- The Institute of International Finance says austerity probably damages economies trying to recover from the great financial crisis.
- Since 2008, GDP growth in the US has been 10% greater than in Europe, the IIF says. In terms of GDP growth per capita, the reduction was 5%. Fiscal tightening in Europe was the main difference.
- Trend growth in the US was double what it was in Europe following the financial crisis, the IIF says. Prior to 2008, they had been the same.
- “Fiscal austerity is a mistake,” IIF Managing Director & Chief Economist Robin Brooks tells Business Insider.
Since the great financial crisis of 2008 there has been a debate about what the right plan for economic recovery should have been across the US and Europe.
For conservatives, fiscal “austerity” was the answer – limiting debt, deficits, and consequently government spending, in order to put the economy on a sound basis for future growth.
The left, by contrast, argued that fiscal spending was the solution – using the government to supply the investment money that disappeared in the private markets during the crash, thus priming the pump (but at the risk of funding it with more debt).
Now, the Institute of International Finance has published a series of research papers showing that austerity was probably the wrong choice. Fiscal tightening in Europe reduced GDP growth by 10% compared to the US, the IIF says. In terms of GDP growth per capita, the difference was 5%.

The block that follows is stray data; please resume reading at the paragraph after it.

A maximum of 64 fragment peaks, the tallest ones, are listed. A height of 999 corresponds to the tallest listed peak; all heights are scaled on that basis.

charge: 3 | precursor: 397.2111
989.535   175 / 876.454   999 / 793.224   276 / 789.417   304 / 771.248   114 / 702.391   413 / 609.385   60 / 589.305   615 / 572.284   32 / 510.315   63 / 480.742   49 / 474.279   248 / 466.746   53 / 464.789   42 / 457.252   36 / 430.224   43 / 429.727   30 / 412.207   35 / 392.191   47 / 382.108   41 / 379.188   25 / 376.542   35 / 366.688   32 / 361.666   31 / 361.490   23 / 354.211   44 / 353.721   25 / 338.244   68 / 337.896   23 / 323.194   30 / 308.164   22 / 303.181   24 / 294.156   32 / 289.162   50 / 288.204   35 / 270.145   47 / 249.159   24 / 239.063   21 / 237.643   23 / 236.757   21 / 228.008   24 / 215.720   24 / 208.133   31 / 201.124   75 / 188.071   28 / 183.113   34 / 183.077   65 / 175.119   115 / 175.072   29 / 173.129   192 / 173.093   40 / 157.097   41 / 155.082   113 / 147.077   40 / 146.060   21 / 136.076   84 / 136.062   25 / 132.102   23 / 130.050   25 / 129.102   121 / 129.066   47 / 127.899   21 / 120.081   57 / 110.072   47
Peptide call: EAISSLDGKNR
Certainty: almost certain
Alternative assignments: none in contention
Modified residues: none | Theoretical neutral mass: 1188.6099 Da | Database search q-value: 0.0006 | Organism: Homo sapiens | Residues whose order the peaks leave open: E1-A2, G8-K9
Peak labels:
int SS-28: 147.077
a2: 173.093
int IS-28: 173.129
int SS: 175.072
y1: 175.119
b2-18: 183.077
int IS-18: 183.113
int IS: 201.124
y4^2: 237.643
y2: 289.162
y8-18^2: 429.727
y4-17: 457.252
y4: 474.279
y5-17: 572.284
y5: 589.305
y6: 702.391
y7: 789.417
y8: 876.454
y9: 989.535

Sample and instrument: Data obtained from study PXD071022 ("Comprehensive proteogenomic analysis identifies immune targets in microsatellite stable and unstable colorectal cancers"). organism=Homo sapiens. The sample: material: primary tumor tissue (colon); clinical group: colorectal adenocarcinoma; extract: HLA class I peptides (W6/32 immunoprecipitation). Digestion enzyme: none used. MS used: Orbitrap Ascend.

Trend growth in the US was double that of Europe following the financial crisis, the IIF says, whereas prior to 2008 they had been the same.
Austerity hurts growth, in other words.
The main difference between Europe and the US in the post-crisis period was that the US embarked on an era of robust government spending in addition to a massive monetary stimulus package from the US Federal Reserve.
The European Central Bank also adopted a monetary program of low interest rates and quantitative easing (QE). But the European Union continued to enforce its fiscal austerity program, banning member governments from running deficits greater than 3% of GDP. The EU also forced countries to pay down their debts during the recovery. The most dramatic example of that was Greece, which stayed inside the EU’s debt repayment program even though its economy shrunk by 45%, peak to trough. Today, the EU is trying to force Italy to keep its deficit below 1.8% of GDP, even though the Italian economy has stalled at 0% growth.
Two continents conducted an historic experiment in macroeconomics, and the data is stark
The two continents thus conducted an historic experiment in macroeconomic policy: The US went on a government spending splurge while Europe tightened its purse strings.
The IIF’s data is stark. Europe is now poorer than the US, in growth terms, because of austerity, according to Managing Director & Chief Economist Robin Brooks and Senior Research Analyst Greg Basile.
“What I find fascinating is that trend growth in the US and the eurozone was basically the same,” Brooks told Business Insider. “Leading up to the global financial crisis, they were both growing around 2%. And afterwards you have this big divergence.”
“It’s not like Europeans are fundamentally lazier than Americans in the last 10 years”
“So to me, that says it’s not like Europeans are fundamentally lazier than Americans in the last 10 years. It’s just that [economic] policy hasn’t been as supportive.”
Brooks and Basile discovered the gap while researching the IMF’s data on potential GDP output gaps. Put simply, economists like to compare current economic growth with a measure of “potential” economic growth in order to test whether an economy is functioning at its peak capacity or not.